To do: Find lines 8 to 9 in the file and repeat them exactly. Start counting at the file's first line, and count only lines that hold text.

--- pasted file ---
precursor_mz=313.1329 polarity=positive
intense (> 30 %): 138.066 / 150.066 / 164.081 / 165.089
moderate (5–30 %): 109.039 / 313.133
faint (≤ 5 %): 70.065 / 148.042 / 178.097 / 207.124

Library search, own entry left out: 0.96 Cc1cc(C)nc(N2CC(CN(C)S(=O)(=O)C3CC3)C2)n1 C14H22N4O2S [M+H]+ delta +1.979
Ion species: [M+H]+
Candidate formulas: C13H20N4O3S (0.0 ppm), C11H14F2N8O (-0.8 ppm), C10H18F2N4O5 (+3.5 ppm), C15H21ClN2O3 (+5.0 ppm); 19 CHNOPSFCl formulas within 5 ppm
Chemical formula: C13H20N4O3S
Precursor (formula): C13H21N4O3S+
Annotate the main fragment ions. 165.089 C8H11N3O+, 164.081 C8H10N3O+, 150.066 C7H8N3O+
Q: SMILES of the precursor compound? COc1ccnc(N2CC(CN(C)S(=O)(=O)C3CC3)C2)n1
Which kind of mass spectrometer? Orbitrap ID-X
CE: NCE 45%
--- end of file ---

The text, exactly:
Chemical formula: C13H20N4O3S
Precursor (formula): C13H21N4O3S+